What You Need to Know About Superfish, The Man-in-the-Middle Adware Installed on Lenovo PCs

What’s happened?
An almighty furore has kicked off after it was discovered that for months Lenovo has been shipping PCs and laptops with software pre-installed that could compromise your security and privacy.

What software?
It’s called Superfish, and it inserts adverts into webpages such as Google search results.

In January, a Lenovo forum administrator responded to customer complaints about Superfish by describing its functionality like this:

“To be clear, Superfish comes with Lenovo consumer products only and is a technology that helps users find and discover products visually. The technology instantly analyzes images on the web and presents identical and similar product offers that may have lower prices, helping users search for images without knowing exactly what an item is called or how to describe it in a typical text-based search engine.”

That sounds like adware?
Yes, it does. At the very least it’s a potentially unwanted program (PUP), but there are other concerns beyond Superfish’s insertion of adverts.

What concerns?
Superfish installs a self-signed root certificate that can intercept HTTPS encrypted traffic for each and every website you visit. In other words, encrypted traffic is being intercepted so ads can be shown on Lenovo customers’ computers.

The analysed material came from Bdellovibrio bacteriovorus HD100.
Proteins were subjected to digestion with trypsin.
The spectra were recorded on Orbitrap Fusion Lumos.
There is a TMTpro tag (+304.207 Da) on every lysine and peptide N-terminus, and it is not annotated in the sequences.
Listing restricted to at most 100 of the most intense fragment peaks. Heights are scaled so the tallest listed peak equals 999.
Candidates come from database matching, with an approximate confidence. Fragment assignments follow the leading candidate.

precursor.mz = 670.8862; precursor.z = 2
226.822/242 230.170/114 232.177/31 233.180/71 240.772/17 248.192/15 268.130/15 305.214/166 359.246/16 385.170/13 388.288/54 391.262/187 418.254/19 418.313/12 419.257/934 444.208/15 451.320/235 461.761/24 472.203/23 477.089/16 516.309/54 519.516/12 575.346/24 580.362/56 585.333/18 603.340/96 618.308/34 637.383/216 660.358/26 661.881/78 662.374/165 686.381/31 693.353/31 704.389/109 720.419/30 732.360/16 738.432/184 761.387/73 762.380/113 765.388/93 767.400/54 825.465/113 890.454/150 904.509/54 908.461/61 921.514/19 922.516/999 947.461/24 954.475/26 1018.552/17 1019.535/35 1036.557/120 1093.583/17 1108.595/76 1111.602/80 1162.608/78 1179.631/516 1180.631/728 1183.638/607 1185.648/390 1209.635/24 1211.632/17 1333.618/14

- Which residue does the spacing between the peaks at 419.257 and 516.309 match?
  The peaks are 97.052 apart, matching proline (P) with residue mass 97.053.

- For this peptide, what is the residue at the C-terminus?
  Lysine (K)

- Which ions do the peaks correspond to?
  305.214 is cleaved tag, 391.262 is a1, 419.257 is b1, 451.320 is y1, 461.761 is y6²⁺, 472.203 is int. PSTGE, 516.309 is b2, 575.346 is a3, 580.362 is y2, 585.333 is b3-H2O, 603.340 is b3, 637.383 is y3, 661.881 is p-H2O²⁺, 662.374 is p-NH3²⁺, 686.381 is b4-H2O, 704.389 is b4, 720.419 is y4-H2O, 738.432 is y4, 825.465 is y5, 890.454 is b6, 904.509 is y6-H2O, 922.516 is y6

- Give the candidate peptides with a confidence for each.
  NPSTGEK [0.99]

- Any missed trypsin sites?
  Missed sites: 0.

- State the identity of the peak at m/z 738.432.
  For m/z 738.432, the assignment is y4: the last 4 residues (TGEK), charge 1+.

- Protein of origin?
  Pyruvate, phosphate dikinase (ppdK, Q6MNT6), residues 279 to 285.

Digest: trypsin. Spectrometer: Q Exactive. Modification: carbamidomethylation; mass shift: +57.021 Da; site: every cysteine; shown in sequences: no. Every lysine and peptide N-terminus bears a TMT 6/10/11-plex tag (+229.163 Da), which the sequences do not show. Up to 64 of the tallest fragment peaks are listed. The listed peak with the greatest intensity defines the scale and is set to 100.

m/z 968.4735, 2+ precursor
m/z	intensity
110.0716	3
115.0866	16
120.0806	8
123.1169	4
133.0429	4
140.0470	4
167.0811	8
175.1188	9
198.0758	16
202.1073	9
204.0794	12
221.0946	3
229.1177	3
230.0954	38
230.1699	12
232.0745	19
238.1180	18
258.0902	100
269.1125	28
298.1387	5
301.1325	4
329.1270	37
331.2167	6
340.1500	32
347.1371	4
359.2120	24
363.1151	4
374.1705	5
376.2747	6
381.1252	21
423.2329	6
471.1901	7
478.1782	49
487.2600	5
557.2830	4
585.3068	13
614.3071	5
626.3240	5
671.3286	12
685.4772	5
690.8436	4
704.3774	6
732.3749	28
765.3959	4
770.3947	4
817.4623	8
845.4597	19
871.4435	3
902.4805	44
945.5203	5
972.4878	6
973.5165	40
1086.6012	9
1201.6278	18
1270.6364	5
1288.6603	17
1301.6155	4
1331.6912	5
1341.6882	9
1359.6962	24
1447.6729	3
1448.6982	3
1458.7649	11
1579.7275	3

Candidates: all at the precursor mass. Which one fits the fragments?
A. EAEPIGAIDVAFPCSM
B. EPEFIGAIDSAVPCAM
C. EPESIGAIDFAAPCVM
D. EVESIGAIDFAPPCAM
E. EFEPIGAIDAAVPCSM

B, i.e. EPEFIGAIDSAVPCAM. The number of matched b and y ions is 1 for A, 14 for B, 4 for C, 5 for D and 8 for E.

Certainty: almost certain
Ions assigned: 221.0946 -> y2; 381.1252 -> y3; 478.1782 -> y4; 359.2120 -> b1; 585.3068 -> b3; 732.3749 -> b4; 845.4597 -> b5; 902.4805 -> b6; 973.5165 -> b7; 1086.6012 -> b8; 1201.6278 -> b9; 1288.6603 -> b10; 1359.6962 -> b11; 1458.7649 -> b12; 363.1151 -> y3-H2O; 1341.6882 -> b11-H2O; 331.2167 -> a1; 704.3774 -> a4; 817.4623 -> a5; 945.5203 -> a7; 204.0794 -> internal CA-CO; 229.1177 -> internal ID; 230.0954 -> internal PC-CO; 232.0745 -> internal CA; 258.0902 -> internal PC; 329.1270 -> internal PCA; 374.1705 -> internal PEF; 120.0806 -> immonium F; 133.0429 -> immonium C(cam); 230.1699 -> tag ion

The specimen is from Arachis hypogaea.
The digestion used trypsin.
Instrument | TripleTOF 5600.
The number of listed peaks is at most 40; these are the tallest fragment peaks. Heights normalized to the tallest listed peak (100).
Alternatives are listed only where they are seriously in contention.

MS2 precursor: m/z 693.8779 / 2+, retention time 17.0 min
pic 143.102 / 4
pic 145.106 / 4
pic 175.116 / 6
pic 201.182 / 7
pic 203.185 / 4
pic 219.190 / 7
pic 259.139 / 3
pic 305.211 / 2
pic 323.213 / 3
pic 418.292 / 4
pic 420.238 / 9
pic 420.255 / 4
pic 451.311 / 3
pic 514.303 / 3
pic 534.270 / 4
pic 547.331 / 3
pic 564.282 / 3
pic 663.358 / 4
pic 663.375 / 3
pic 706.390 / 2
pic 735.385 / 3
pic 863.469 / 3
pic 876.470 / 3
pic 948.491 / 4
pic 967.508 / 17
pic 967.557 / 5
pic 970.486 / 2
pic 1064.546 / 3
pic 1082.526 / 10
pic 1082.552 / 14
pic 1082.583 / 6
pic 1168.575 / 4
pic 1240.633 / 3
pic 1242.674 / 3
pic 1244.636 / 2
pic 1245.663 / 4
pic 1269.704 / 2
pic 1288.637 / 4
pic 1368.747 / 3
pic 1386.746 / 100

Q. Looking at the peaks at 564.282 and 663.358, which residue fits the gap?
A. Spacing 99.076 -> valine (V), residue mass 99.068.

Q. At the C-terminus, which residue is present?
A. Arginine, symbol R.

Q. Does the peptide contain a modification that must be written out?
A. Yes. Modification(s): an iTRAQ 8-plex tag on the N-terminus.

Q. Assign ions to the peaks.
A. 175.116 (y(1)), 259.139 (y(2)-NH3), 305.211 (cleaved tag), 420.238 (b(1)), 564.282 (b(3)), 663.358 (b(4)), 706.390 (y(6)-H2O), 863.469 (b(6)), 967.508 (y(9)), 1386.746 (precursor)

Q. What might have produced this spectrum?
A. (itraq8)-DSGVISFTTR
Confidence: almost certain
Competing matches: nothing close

Surely no-one should be able to see my encrypted communications?
Correct. The Superfish adware installed by Lenovo is effectively conducting a “man-in-the-middle attack”, and can crack open your secure communications – all so they can display some irritating adverts. It does this by replacing legitimate site certificates with its own.

But Lenovo wouldn’t spy on my communications, would it? They’re not secretly snooping at my private activity online?
Almost certainly they’re not interested in that. They just want to inject money-making ads in front of you. But the way in which they have done it is cack-handed, and could be exploited by a malicious hacker to intercept innocent the traffic of innocent parties.

That sounds bad.
You bet it’s bad. If you have Superfish on your computer you really can’t trust secure connections to sites anymore.

For instance, take a look at the fake certificate affected Lenovo users see when they visit the Bank of America website. It is signed by Superfish, not Bank of America.

As security researcher Marc Rogers points out, users aren’t told that the legitimate site certificate has been meddled with, has expired, or is bogus.

Furthermore, Superfish appears to use the same certificate on all installs – making it a huge security vulnerability, and your PC utterly untrustworthy when it comes to activities such as online banking.

This presents a security nightmare for affected consumers.

  • Superfish replaces legitimate site certificates with its own in order to compromise the connections so it can install its adverts. This means that anyone affected by this adware cannot trust any secure connections they make.